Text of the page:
As a musician, I’m familiar with the mindset. Over the years my own musical tastes have shifted, developed, and broadened with the advent of new influences from particular players or entire genres of music. These influences have shaped my creative capabilities into something more eclectic, more expressive, and more-so me. But as artists, we aren’t ever quite satisfied with who we are creatively; there’s always room to grow.
Growth from the perspective of an artist commercially is more complicated. There are a few additional barriers between point A and point B when a musician, or painter, or filmmaker attempts to expand as a service. Without getting into Porters Five Forces, Clustering, or SWOT analyses, we can agree that, generally, making it isn’t as simple as locking oneself away in a shed and repping real book charts until your chops melt.
One of the most difficult challenges to overcome – the one that most clearly separates professionals and novices in the industry – is the continued expansion of one’s fanbase. The first hundred ‘likes’ may be easy, as they’re often sourced by facebook friends and family out of complicity. The subsequent hundred or two can be earned by playing shows, but the growth regularly stops here. It stops when the same people are coming to your shows and you’ve no more facebook friends to hound. This is the wall that condemned your ska band to high school battle of the bands performances. This is the wall that’s keeping 99% of singer-songwriters off the playlist of my younger sister.
This first few hundred cooperating individuals are what I call an artist’s first sphere of fans – those with whom the artist has personally interacted with in exchange for support. The exponential growth beyond this point and the concept of “blowing up” all come down to an artist’s ability to mobilize these fans to help out. Once the members of an artist’s initial sphere reach out and share to their own personal spheres, that initial hundred becomes a thousand and, with any luck (or talent… right?), more.
I’m going to ask you to really dig deep to remember this next artist. While he’s phased out of the nation’s musical lexicon since his prime, he’s a perfect example of the difference between Nicki Minaj and Laybelle.
His name is Psy and he used to be a pretty big deal.
Psy’s initial following – his fans in South Korea or the savvy goldminers of YouTube who stumbled across his video for Gangnam Style – were quick to relay his work to their own personal networks. His first sphere expanded to a second sphere, which expanded to a third, etc. – outwards to over a billion YouTube views. It helps that his video was optimized for virality, since without something so damn endearing like a round man dancing like a horse it wouldn’t have merited the share in the first place. Nevertheless, from this example we can learn that without something a bit more tangible than a piece of music, it’s quite hard to turn your ‘likes’ into passionate foot-soldiers.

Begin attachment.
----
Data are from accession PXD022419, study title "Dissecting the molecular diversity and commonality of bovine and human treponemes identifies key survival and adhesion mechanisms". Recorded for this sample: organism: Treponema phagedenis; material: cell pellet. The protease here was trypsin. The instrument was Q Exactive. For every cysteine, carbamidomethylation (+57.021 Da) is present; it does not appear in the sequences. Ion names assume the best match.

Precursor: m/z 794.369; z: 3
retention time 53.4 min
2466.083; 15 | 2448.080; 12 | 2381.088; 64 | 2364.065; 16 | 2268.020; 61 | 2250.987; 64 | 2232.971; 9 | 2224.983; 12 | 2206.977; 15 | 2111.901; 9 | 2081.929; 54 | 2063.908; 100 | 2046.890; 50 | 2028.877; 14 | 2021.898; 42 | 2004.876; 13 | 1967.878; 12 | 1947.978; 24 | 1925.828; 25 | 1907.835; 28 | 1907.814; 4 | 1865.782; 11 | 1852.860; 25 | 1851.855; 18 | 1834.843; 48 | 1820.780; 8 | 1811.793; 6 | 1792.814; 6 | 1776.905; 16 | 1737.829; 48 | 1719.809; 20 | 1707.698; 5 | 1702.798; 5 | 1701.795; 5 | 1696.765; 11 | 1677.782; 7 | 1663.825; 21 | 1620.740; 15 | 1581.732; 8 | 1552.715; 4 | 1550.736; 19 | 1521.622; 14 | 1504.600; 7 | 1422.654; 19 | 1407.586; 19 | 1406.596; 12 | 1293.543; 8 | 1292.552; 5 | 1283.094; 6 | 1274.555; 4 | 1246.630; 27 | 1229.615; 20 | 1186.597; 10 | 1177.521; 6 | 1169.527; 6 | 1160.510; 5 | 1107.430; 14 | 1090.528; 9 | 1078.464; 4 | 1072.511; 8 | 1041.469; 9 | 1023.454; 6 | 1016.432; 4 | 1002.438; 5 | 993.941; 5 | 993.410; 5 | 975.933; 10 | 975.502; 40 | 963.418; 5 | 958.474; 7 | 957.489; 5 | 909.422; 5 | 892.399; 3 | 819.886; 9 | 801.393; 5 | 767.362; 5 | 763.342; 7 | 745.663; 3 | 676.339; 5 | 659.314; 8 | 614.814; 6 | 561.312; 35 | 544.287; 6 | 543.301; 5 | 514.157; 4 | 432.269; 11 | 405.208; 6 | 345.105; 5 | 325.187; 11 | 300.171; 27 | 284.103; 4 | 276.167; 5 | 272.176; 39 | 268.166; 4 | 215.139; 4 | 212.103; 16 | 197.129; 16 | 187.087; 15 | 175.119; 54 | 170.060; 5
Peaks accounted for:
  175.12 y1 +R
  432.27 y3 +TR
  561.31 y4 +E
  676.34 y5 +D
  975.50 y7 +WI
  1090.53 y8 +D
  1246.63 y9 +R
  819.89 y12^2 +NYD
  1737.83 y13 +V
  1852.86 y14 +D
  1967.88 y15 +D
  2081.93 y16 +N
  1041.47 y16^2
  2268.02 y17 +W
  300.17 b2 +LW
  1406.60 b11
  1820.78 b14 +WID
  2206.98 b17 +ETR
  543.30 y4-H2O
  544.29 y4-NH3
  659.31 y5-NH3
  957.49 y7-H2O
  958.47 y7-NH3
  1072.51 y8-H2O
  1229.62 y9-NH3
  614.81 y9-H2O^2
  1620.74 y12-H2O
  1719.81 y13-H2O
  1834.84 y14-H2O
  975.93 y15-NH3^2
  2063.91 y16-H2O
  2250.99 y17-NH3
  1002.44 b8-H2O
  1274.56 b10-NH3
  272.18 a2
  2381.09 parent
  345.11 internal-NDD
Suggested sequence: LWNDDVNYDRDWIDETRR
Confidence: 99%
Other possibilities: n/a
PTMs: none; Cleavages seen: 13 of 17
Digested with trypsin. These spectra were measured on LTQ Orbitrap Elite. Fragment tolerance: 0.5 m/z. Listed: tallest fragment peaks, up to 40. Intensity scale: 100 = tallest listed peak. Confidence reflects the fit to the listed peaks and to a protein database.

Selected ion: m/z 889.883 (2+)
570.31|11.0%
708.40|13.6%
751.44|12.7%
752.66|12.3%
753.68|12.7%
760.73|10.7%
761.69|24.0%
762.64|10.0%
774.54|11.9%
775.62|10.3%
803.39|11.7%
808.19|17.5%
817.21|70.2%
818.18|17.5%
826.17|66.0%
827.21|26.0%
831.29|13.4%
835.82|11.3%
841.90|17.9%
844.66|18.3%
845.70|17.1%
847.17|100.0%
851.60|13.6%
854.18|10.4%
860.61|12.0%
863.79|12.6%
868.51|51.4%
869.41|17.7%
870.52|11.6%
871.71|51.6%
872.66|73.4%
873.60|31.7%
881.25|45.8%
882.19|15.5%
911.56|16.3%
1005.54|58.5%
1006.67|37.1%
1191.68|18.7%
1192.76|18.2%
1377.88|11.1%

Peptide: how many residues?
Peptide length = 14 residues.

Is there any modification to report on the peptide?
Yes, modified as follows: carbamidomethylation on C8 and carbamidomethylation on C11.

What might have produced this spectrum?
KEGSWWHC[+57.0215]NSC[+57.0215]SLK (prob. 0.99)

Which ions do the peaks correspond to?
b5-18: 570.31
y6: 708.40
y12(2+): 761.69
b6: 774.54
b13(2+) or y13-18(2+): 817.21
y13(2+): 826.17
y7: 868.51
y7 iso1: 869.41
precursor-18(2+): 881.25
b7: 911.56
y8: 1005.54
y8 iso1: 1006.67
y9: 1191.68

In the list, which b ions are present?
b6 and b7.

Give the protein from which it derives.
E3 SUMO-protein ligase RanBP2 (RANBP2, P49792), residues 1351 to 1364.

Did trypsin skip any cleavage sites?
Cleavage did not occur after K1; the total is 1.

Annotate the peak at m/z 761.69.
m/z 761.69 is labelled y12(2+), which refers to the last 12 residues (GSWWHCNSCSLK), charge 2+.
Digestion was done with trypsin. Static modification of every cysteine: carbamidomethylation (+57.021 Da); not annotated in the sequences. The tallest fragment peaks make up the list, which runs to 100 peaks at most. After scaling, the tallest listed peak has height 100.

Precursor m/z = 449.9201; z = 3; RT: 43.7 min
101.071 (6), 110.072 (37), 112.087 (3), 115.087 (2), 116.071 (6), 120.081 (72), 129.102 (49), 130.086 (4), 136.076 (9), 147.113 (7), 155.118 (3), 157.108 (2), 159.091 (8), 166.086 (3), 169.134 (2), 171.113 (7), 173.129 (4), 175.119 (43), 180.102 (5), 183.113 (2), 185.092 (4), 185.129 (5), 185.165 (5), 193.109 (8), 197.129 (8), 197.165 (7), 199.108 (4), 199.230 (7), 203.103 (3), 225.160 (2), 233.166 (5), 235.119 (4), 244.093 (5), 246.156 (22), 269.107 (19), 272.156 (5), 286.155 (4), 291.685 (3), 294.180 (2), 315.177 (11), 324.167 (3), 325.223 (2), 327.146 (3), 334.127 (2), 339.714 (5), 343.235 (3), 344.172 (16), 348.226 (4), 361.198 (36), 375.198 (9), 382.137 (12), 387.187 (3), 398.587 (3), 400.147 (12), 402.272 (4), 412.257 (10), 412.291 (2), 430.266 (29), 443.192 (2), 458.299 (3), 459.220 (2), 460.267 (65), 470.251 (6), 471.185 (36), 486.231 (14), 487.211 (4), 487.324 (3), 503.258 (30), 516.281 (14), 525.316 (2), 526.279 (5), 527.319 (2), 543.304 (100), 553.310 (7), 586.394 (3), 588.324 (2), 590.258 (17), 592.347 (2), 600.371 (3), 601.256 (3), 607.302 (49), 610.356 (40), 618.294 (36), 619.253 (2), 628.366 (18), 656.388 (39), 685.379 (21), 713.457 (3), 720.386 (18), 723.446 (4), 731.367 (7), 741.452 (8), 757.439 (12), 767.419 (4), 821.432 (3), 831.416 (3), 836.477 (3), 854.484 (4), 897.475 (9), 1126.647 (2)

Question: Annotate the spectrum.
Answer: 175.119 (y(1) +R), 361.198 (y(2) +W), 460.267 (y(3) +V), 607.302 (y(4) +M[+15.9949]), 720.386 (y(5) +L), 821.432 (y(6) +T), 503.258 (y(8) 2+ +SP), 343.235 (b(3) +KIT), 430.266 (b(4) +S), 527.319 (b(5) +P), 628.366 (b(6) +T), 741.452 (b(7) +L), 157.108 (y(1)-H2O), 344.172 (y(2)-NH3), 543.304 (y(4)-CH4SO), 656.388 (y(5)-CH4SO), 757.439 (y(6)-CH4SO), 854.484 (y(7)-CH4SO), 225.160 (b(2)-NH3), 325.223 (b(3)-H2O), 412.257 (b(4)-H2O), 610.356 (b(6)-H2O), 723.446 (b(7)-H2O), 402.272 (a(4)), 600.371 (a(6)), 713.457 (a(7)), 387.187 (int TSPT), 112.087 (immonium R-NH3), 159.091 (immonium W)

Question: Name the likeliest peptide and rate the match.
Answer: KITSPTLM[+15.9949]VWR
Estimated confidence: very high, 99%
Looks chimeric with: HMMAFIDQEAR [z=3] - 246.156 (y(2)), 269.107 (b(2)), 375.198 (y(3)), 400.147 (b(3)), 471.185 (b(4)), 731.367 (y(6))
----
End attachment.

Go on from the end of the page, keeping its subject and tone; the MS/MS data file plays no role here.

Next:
There are no explicit rules to accomplishing this, though there are a few pre-requisites. Firstly, be very sure of what is it you’re trying to say. Be able to say it without needing to take a breath in the middle. One of my favorite examples comes from a songwriter I worked with back in Boston – Dylan Ewen. He said this about his album:
“It’s about real life being a bummer, girls that suck, and porn. I hope you enjoy it. I really like Bob Dylan.”
From there, you can set out to create something tangible, whether it be a story, a video, a logo, a t-shirt, anything you can achieve. The second imperative is creativity! Keep in mind, when you give someone a cool thing, chances are they want people to know they have it. If it’s something that they can give away without losing their own, they want to be known as the one who found it and the one who gave it away.
It’s something to consider – while a truly great song can be your ticket, sometimes it takes a little something provocative to get things rolling. Be inspired, be creative, and consider how you can add something tangible to what you do.